Recognizing the critical role played by IP in promoting innovation and fostering economic development in an increasingly knowledge-driven global economy, African countries have invested in establishing national IP regimes, and are party to several international treaties. However, the IP space in Africa remains significantly fragmented, with a plethora of initiatives and instruments at regional and continental levels. This is a major obstacle to the implementation of the AfCFTA. It also undermines the ability of African designers, artists, entrepreneurs and innovators to reap the profits of their creations, and thus the possibility of fully unleashing the creative economy on the continent.

The adoption of the IP Protocol is a step in the right direction. It aims to support the realization of the objectives of the AfCFTA by establishing harmonized rules and principles on the promotion, protection, and enforcement of IPR. The Protocol covers a comprehensive array of IPRs including plant variety protection, geographical indications, marks, patents, utility models, industrial designs, undisclosed information, layout designs of integrated circuits, copyrights and related rights, traditional knowledge, traditional cultural expressions and folklores, as well as genetic resources. The Protocol espouses the notion of the preservation of the acquis at national, regional and multilateral levels by providing a framework compatible with prior international IP treaties.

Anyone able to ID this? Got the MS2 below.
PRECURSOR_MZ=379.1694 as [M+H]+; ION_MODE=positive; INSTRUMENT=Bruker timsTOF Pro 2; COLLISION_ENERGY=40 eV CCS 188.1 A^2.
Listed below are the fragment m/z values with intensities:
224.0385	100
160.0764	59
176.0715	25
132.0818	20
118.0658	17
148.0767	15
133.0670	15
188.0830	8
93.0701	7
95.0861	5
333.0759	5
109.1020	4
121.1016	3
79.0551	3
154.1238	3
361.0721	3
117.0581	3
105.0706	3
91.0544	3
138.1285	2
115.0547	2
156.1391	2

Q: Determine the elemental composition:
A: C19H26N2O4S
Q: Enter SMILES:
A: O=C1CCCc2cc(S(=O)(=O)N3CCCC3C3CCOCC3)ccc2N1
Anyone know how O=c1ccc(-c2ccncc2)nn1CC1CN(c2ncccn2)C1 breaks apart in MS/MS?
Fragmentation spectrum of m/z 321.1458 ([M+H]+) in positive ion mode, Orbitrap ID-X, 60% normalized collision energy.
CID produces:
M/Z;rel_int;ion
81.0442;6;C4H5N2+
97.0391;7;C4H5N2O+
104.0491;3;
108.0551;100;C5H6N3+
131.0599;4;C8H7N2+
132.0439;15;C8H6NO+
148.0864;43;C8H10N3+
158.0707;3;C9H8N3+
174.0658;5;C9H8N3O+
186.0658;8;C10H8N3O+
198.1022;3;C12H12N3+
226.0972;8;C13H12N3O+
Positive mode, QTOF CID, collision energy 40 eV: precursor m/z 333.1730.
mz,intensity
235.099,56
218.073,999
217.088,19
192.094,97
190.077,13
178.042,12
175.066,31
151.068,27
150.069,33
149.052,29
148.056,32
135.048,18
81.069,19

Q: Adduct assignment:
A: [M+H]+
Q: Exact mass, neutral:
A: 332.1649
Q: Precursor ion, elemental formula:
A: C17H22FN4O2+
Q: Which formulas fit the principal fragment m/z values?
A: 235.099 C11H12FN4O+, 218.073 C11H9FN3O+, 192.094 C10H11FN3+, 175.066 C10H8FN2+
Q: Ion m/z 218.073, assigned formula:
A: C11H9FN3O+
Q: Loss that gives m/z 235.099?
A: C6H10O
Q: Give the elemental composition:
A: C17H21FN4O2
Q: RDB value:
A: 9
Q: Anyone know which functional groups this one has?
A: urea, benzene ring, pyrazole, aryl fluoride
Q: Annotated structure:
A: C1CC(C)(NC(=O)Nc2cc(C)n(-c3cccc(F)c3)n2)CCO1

A prominent feature of the Protocol is its development-oriented and pan-African approach, aiming to strike an appropriate balance between IP protection, advancement of public welfare, and the promotion of African interests. Moreover, the Protocol has a strong emphasis on technical assistance, multi-layered cooperation and capacity building in the administration and enforcement of IPR, a forward-looking perspective addressing emerging technologies, and special attention to the needs and interests of micro, small and medium enterprises, as well as women and youth entrepreneurs.

The implementation of this Protocol will streamline and strengthen processes and mechanisms for the protection and enforcement of IPR across the continent. It has enormous potential to stimulate innovation, fostering technology collaboration among firms and individuals along continental value chains, and unleashing a sustained wave of intra-African investment to support expanded and sophisticated trade under the AfCFTA.

Notwithstanding its significance, the adopted Protocol only provides a framework agreement, with several issues, obligations and modalities for the protection and enforcement of IPR covered therein to be further negotiated and adopted by State parties. Importantly, clarity and guidance will be required regarding the role and mandate of the AfCFTA Intellectual Property Office (Article 31), especially in terms of its linkages with, and implications for the existing regional IP organizations, namely the African Intellectual Property Organization (OAPI) and the African Regional Intellectual Property Organization (ARIPO).